(4) The negative relationship between the Australian and New Zealand families and lack of support for the children's relationship with their father as well as the children's perception of the father's lack of support for their relationship with their mother.

(5) The degree of involvement in these actual proceedings, their knowledge of the affidavits and discussion within the family about the proceedings and their wishes.

[58] I have wondered whether in fact these influences are such as to negate the whole notion of an ''objection'', and therefore fail to establish a s 13(1)(d) ground at all. I think that would be putting it too strongly. It is clear that the children are articulating an objection and given their ages, I think that it has to be said that the defence has in the circumstances been established.

Exercise of discretion

[59] I must now consider whether to exercise my discretion to order the return of the girls to Sydney.

Policy issues

[60] Parents must have confidence in New Zealand Courts to enforce the Convention, or they will not be able to properly operate access agreements or orders between the two countries. Secretary for Justice, ex parte Speechly v Reti (District Court, Kaikohe FP 27/13/98, 12 March 1998, Judge Ryan).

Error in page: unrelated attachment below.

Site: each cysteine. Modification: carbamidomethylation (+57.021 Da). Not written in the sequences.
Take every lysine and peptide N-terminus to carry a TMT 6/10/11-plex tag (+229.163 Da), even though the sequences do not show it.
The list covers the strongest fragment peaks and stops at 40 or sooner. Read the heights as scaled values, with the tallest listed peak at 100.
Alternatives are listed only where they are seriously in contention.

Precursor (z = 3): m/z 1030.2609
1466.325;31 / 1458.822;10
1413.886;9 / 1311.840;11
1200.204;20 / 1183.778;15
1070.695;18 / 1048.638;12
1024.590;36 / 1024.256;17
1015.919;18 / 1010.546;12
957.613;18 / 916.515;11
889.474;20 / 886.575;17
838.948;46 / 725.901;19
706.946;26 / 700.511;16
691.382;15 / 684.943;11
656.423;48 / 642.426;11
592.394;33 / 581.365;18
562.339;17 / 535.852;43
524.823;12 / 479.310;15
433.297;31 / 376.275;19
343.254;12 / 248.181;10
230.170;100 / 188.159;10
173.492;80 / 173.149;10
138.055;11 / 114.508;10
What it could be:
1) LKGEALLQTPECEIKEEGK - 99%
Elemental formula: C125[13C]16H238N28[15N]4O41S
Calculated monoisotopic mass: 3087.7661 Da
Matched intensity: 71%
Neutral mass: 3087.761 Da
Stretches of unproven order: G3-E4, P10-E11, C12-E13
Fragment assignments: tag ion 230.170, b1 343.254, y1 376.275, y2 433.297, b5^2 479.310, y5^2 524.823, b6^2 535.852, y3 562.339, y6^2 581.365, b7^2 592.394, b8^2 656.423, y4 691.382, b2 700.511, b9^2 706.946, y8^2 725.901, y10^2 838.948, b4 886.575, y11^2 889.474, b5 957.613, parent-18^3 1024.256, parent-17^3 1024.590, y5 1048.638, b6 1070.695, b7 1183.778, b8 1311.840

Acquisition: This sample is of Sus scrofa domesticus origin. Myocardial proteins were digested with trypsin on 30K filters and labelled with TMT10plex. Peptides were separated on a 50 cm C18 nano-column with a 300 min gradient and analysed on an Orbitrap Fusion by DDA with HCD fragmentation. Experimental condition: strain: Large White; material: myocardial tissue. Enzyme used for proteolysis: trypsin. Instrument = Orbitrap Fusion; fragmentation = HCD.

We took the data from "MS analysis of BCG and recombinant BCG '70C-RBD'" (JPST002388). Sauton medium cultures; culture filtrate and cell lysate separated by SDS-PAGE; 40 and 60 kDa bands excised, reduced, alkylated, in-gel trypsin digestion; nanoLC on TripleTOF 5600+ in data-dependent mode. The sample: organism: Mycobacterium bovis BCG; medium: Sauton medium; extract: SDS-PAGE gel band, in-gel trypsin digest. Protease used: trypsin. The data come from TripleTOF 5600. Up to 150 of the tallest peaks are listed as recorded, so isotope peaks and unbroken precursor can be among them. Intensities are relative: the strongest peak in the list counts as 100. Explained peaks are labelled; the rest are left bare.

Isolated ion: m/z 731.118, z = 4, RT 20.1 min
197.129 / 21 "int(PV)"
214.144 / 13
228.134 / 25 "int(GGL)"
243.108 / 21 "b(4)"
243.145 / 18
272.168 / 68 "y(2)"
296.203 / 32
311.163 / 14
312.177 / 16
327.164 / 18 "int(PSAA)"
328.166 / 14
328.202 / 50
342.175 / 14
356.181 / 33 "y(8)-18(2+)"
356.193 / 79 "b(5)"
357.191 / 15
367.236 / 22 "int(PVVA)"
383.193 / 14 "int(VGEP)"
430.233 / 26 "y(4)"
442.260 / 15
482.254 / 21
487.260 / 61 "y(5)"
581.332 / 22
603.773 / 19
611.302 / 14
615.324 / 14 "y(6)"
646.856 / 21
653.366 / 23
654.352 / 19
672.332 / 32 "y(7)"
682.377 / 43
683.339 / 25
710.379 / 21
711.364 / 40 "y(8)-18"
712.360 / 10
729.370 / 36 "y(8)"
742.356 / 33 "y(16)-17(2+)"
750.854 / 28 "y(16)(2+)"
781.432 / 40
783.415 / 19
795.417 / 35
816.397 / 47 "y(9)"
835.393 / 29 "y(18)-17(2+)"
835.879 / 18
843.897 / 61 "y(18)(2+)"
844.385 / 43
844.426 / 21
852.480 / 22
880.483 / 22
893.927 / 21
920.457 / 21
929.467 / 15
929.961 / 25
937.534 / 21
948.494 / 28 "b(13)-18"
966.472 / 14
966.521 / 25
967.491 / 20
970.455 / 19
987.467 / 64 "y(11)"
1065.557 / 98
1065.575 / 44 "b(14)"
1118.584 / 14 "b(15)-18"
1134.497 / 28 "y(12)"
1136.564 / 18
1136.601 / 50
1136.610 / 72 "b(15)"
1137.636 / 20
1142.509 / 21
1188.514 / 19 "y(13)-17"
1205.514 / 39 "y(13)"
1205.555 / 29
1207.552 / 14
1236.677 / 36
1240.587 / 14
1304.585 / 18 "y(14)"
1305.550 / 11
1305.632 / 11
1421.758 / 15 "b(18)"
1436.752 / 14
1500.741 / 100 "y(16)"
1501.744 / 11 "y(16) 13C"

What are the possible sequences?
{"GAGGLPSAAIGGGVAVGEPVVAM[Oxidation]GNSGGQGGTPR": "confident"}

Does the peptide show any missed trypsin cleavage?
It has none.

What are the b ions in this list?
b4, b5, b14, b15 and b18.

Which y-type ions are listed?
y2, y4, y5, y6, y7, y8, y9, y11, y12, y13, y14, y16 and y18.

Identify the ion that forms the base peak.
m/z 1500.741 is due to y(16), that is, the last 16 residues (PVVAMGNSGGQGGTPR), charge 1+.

[61] I have listed the factors, historical and current, which I consider bear on the expression of the girl's views. Because of these influences I do not consider that the views can be given sufficient weight to allow me to exercise my discretion against their return.

Other matters

[62] In considering the exercise of my discretion I have also had regard to the fact that the 1999 consent order provides for the forum for custody disputes to be the New Zealand Family Court. The order also specifically exempts circumstances of wrongful removal or retention. I consider that it would be undermining the intent of those orders, which stated the girls' habitual residence to be Australia, and the Convention itself, to allow the earlier agreement as to forum to affect the exercise of my discretion. Furthermore I do not wish to predetermine any argument which may be raised in respect of future forum. Even if the matter is yet to be determined by the New Zealand Courts it ought to be done so with the girls' continuing to reside in the meantime with their father who is lawfully entitled to their custody.